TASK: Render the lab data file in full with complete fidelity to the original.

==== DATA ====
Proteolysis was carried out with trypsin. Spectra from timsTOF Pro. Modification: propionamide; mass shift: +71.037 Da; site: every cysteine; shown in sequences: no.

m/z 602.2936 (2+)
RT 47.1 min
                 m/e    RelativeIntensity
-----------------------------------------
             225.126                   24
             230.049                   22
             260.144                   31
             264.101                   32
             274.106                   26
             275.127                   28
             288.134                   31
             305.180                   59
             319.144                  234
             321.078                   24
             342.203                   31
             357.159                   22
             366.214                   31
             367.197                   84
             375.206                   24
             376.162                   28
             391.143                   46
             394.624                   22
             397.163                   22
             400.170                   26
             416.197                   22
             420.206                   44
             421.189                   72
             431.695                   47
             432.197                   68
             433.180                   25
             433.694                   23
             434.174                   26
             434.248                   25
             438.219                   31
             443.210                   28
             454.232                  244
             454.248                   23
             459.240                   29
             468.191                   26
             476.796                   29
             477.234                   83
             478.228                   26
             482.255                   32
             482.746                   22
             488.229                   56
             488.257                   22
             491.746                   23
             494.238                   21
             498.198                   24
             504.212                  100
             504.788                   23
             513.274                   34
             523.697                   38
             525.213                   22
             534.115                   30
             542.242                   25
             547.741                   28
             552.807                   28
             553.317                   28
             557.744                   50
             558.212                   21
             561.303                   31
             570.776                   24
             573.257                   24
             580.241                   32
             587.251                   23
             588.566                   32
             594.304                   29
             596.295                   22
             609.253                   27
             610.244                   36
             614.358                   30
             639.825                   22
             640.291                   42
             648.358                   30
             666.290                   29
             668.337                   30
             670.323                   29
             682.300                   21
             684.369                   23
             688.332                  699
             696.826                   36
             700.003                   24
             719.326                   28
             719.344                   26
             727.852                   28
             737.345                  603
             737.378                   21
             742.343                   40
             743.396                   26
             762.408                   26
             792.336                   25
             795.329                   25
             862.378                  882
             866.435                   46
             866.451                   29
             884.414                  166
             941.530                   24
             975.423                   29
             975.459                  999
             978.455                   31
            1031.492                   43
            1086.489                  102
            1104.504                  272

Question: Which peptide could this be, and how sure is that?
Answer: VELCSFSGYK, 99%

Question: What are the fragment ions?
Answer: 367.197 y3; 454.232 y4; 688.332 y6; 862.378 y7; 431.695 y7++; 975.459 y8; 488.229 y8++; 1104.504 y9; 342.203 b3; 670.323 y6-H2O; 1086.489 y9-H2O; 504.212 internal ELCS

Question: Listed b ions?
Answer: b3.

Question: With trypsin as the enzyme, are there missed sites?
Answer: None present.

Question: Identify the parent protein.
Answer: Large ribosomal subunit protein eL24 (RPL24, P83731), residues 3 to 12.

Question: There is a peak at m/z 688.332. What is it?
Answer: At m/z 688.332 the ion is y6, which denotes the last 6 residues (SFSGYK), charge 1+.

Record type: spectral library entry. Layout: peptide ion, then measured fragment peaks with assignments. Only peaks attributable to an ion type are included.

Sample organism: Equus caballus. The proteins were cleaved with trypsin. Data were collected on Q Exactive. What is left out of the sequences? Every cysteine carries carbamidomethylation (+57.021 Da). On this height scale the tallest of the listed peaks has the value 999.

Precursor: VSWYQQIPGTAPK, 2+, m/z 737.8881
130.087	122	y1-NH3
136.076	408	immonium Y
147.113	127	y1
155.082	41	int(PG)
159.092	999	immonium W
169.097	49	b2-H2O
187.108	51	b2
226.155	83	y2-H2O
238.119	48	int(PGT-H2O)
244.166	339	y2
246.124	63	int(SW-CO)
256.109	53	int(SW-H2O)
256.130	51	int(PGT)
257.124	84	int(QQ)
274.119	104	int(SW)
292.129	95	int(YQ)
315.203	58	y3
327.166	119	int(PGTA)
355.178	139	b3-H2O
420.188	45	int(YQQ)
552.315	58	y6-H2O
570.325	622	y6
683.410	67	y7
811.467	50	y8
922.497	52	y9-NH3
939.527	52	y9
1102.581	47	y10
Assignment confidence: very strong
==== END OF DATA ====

Proteolysis was carried out with trypsin. Spectra from timsTOF Pro. Modification: propionamide; mass shift: +71.037 Da; site: every cysteine; shown in sequences: no.

m/z 602.2936 (2+)
RT 47.1 min
                 m/e    RelativeIntensity
-----------------------------------------
             225.126                   24
             230.049                   22
             260.144                   31
             264.101                   32
             274.106                   26
             275.127                   28
             288.134                   31
             305.180                   59
             319.144                  234
             321.078                   24
             342.203                   31
             357.159                   22
             366.214                   31
             367.197                   84
             375.206                   24
             376.162                   28
             391.143                   46
             394.624                   22
             397.163                   22
             400.170                   26
             416.197                   22
             420.206                   44
             421.189                   72
             431.695                   47
             432.197                   68
             433.180                   25
             433.694                   23
             434.174                   26
             434.248                   25
             438.219                   31
             443.210                   28
             454.232                  244
             454.248                   23
             459.240                   29
             468.191                   26
             476.796                   29
             477.234                   83
             478.228                   26
             482.255                   32
             482.746                   22
             488.229                   56
             488.257                   22
             491.746                   23
             494.238                   21
             498.198                   24
             504.212                  100
             504.788                   23
             513.274                   34
             523.697                   38
             525.213                   22
             534.115                   30
             542.242                   25
             547.741                   28
             552.807                   28
             553.317                   28
             557.744                   50
             558.212                   21
             561.303                   31
             570.776                   24
             573.257                   24
             580.241                   32
             587.251                   23
             588.566                   32
             594.304                   29
             596.295                   22
             609.253                   27
             610.244                   36
             614.358                   30
             639.825                   22
             640.291                   42
             648.358                   30
             666.290                   29
             668.337                   30
             670.323                   29
             682.300                   21
             684.369                   23
             688.332                  699
             696.826                   36
             700.003                   24
             719.326                   28
             719.344                   26
             727.852                   28
             737.345                  603
             737.378                   21
             742.343                   40
             743.396                   26
             762.408                   26
             792.336                   25
             795.329                   25
             862.378                  882
             866.435                   46
             866.451                   29
             884.414                  166
             941.530                   24
             975.423                   29
             975.459                  999
             978.455                   31
            1031.492                   43
            1086.489                  102
            1104.504                  272

Question: Which peptide could this be, and how sure is that?
Answer: VELCSFSGYK, 99%

Question: What are the fragment ions?
Answer: 367.197 y3; 454.232 y4; 688.332 y6; 862.378 y7; 431.695 y7++; 975.459 y8; 488.229 y8++; 1104.504 y9; 342.203 b3; 670.323 y6-H2O; 1086.489 y9-H2O; 504.212 internal ELCS

Question: Listed b ions?
Answer: b3.

Question: With trypsin as the enzyme, are there missed sites?
Answer: None present.

Question: Identify the parent protein.
Answer: Large ribosomal subunit protein eL24 (RPL24, P83731), residues 3 to 12.

Question: There is a peak at m/z 688.332. What is it?
Answer: At m/z 688.332 the ion is y6, which denotes the last 6 residues (SFSGYK), charge 1+.

Record type: spectral library entry. Layout: peptide ion, then measured fragment peaks with assignments. Only peaks attributable to an ion type are included.

Sample organism: Equus caballus. The proteins were cleaved with trypsin. Data were collected on Q Exactive. What is left out of the sequences? Every cysteine carries carbamidomethylation (+57.021 Da). On this height scale the tallest of the listed peaks has the value 999.

Precursor: VSWYQQIPGTAPK, 2+, m/z 737.8881
130.087	122	y1-NH3
136.076	408	immonium Y
147.113	127	y1
155.082	41	int(PG)
159.092	999	immonium W
169.097	49	b2-H2O
187.108	51	b2
226.155	83	y2-H2O
238.119	48	int(PGT-H2O)
244.166	339	y2
246.124	63	int(SW-CO)
256.109	53	int(SW-H2O)
256.130	51	int(PGT)
257.124	84	int(QQ)
274.119	104	int(SW)
292.129	95	int(YQ)
315.203	58	y3
327.166	119	int(PGTA)
355.178	139	b3-H2O
420.188	45	int(YQQ)
552.315	58	y6-H2O
570.325	622	y6
683.410	67	y7
811.467	50	y8
922.497	52	y9-NH3
939.527	52	y9
1102.581	47	y10
Assignment confidence: very strong